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Breaking News Alert House Speaker Kills Effort To Stop The Feds From Spying On Americans Without A Warrant

Every Republican Presidential Hopeful Had Better Be Ready For The Trump Treatment

The indictment provoked as much condemnation from Republican lawmakers as it did Trump’s rivals, for good reason.


Democrats got one step closer this week to accomplishing the top item on their seven-year policy agenda: the criminal conviction of former President Donald Trump.

On Thursday, Manhattan District Attorney Alvin Bragg handed down a breathtaking indictment of 30-plus reported counts against the ex-New York businessman. It’s the first time charges have ever been levied against a former president.

The New York Times broke the story on Thursday, citing “four people with knowledge of the matter,” that Trump was indicted by a Manhattan grand jury over a probe of hush-money payments to a porn star in 2016.

“The felony indictment, filed under seal by the Manhattan district attorney’s office, will likely be announced in the coming days,” the New York Times reported. “By then, prosecutors working for the district attorney, Alvin L. Bragg, will have asked Mr. Trump to surrender and to face arraignment on charges that remain unknown for now.”

It’s no secret the charges are politically motivated. Bragg campaigned two years ago on a platform to investigate Trump, Democrats’ public enemy No. 1 who remains the leading contender for the 2024 Republican presidential nomination. The Manhattan prosecutor ran with six-figure funding from liberal financier George Soros, even after Bragg’s own allegations of sexual misconduct that involve potential hush-money payments.

Federal prosecutors, meanwhile, declined to press charges against Trump stemming from the payments to Daniels because the case is so weak. Bragg only resurrected the case in New York as the prospect of another Trump election re-emerges a year and a half ahead of November 2024.

Federalist Legal Correspondent Margot Cleveland explained last week how “Indicting Trump Will Usher In America’s Banana-Republic Stage.”

“Persecuting Trump has no downside for Democrats chasing fame,” Cleveland wrote. “And now is as good a time as any. The historic nature of putting a former president in handcuffs as he campaigns for another term is too good for a low-rent prosecutor to pass up.”

Naturally, the press made a folk hero out of Bragg.

[READ: Politico Jumps To Make A Folk Hero Out Of Left-Wing Prosecutor Targeting Trump]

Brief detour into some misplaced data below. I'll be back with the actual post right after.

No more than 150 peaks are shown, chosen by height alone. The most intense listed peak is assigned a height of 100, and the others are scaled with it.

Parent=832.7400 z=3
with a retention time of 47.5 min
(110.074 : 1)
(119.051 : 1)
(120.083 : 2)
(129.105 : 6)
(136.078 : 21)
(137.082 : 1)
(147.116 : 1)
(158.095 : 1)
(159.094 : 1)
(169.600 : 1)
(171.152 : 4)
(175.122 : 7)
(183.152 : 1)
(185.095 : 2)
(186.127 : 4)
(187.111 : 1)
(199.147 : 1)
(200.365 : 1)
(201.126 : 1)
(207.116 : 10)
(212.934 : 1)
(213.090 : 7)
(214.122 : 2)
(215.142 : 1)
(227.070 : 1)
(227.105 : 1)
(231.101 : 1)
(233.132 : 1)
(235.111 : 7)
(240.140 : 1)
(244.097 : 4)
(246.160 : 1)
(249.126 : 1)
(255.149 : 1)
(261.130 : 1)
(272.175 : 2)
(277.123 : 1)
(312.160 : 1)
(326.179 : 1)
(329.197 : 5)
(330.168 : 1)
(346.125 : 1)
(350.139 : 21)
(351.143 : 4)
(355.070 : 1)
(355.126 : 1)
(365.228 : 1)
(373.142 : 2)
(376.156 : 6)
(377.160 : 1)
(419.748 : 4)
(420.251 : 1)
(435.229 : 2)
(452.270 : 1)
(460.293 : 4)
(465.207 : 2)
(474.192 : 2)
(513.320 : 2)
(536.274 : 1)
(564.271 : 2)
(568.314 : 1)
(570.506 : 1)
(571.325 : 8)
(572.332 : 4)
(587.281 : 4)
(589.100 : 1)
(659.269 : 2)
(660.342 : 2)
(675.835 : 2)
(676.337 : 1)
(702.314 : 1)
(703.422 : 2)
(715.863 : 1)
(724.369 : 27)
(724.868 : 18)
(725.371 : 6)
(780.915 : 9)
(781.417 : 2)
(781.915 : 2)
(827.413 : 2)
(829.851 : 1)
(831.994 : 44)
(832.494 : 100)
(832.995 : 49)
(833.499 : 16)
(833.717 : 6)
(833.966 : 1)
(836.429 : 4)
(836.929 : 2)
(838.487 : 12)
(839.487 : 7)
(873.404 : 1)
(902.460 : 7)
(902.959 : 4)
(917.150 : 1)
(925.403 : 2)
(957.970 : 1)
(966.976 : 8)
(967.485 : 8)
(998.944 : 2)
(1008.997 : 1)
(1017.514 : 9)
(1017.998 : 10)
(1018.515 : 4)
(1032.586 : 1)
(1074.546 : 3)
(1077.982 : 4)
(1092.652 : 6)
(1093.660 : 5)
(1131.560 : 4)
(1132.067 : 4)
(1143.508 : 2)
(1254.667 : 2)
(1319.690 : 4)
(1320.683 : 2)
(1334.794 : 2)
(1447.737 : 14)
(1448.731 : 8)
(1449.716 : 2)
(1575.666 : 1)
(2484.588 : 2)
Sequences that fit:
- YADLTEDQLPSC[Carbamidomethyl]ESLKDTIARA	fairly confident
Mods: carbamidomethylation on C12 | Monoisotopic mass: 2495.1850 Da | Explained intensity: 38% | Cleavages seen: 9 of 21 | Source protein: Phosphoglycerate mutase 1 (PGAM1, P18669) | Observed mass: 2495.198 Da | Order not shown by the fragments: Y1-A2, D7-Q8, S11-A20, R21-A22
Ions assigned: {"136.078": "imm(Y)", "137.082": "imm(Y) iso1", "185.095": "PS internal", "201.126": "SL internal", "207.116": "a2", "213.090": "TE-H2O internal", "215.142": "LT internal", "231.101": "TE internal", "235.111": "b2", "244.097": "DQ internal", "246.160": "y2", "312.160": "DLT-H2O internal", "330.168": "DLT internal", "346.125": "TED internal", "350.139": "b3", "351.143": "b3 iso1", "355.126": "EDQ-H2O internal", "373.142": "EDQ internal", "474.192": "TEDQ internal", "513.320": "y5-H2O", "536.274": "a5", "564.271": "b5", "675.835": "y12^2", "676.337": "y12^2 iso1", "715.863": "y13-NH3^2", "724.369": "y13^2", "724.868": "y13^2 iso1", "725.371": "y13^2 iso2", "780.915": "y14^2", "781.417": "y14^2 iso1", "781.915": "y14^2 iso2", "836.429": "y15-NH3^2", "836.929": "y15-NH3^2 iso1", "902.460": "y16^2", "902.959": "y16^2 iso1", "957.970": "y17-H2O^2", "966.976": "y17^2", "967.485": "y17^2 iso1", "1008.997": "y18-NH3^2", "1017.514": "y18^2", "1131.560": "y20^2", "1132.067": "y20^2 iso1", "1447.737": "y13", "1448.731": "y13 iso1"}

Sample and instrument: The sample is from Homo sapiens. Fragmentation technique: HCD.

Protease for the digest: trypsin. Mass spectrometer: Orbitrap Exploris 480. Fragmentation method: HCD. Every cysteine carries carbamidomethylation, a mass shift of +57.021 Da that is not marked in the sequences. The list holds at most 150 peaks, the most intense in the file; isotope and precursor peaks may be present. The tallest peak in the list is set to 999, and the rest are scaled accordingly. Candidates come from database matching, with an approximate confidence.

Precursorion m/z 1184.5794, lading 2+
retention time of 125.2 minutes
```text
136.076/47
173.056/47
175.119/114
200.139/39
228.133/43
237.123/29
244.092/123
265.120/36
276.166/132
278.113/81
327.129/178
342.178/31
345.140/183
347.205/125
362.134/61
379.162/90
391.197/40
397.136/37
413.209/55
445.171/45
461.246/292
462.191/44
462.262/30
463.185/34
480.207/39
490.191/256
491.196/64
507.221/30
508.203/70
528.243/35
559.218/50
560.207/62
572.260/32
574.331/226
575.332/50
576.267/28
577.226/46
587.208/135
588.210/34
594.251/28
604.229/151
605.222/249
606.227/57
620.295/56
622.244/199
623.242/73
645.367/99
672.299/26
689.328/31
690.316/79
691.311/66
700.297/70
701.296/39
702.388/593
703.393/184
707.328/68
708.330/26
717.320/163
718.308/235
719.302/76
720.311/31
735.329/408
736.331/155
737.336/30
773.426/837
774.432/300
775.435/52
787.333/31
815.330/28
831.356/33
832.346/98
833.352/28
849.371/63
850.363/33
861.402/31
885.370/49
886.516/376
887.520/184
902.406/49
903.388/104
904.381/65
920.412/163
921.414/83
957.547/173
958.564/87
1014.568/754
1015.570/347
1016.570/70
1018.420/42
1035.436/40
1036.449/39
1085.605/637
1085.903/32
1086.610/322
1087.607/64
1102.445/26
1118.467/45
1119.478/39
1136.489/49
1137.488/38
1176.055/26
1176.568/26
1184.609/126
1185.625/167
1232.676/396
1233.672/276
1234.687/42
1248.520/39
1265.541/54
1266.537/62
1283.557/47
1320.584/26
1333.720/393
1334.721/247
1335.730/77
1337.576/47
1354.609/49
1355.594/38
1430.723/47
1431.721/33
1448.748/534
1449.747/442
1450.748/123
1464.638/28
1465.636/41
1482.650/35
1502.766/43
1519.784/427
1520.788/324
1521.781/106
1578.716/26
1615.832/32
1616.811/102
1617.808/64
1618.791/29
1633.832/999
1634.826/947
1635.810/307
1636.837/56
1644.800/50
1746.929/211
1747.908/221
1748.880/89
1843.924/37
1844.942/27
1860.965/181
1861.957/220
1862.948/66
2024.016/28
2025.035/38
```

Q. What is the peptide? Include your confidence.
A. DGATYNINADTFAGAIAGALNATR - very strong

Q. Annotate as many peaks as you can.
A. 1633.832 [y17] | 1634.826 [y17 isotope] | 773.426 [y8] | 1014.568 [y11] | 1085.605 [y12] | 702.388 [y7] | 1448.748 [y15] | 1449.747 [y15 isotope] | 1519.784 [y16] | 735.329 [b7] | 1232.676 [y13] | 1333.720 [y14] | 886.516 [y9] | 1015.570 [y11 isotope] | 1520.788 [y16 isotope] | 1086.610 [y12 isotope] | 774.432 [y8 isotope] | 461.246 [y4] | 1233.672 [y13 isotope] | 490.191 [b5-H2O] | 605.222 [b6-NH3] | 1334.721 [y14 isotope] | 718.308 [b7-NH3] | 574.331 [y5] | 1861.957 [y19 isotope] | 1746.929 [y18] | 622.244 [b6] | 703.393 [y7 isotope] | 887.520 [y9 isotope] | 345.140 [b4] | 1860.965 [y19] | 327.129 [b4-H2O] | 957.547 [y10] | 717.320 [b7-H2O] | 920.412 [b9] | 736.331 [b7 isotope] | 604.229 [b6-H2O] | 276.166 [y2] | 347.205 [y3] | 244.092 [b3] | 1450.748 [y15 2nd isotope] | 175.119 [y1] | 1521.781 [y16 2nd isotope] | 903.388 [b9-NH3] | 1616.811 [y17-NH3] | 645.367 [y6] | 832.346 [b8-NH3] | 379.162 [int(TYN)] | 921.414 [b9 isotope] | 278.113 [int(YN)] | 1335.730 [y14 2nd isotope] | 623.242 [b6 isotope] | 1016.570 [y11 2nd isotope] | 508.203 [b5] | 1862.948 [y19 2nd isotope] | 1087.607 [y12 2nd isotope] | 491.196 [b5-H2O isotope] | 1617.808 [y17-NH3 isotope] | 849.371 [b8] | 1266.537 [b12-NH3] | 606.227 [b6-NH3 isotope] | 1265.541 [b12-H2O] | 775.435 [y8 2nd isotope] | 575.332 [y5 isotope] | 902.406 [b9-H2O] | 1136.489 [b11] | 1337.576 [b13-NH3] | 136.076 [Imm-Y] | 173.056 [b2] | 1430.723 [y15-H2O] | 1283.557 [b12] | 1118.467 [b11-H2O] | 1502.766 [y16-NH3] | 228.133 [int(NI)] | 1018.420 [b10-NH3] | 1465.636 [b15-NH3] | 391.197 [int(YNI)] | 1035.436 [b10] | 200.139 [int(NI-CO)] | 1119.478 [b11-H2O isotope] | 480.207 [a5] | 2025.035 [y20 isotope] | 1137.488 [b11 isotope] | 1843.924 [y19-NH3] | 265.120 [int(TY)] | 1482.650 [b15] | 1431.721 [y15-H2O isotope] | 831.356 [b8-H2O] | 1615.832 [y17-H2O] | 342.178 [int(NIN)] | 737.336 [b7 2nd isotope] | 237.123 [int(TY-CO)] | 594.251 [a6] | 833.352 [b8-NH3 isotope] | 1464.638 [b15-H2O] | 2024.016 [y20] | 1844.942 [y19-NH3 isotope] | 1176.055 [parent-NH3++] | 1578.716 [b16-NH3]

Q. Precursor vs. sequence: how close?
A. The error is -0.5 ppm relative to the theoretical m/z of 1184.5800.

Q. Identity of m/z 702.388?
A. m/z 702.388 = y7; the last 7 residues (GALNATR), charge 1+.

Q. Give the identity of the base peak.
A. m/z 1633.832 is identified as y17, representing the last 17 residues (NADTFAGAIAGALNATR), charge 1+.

But the Trump indictment was always in the pipeline, one way or another. The former president has remained under investigation over one manufactured scandal after another ever since his White House ambitions began to take off. Once in the Oval Office, the democratically elected president was never given a chance to govern. Whether it was fabricated claims of Russian collusion or hysteria over military aid to Ukraine, Democrats pledged their commitment to impeaching him from the day of his inauguration.

“The campaign to impeach President Trump has begun,” proclaimed a headline in the Washington Post on Jan. 20, 2017.

The Democrats ultimately impeached him twice within two years after they reclaimed the House majority, cheapening an emergency lever for the removal of a president. Beyond the hush-money payments to Daniels, Trump remains under threat of another indictment by the Department of Justice surrounding the Capitol riot on Jan. 6, 2021. The Washington Post acknowledged Thursday’s indictment caps off half a century of investigations into the long-time Manhattan developer.

The never-ending prosecution warrants outrage not just among voters who will potentially be denied the opportunity to vote for their chosen candidate, but the rest of the Republican presidential field running against him.

The indictment provoked as much condemnation from Republican lawmakers as it did Trump’s rivals, for good reason: Once Trump is out of the way, they’re next.

“The weaponization of the legal system to advance a political agenda turns the rule of law on its head,” Florida Republican Gov. Ron DeSantis wrote on Twitter, calling the effort “un-American.” “Florida will not assist in an extradition request given the questionable circumstances at issue with this Soros-backed Manhattan prosecutor and his political agenda.”

Former Vice President Mike Pence, former U.N. Ambassador Nikki Haley, and tech entrepreneur Vivek Ramaswamy also criticized Trump’s prosecution as pure political vengeance.

It’s far from out of the question that Democrats might prevent Trump’s name from appearing on the 2024 ballot. But Trump is only a chapter in the left’s assault on institutions to capture political power. Any GOP contender preparing to replace Trump as the flag bearer of the Republican Party will have to be ready for the onslaught of deep-state information operations launched against them, even more so than Trump now that America has entered its Banana Republic stage. It’ll be far worse as Democrats become more sophisticated in their attacks.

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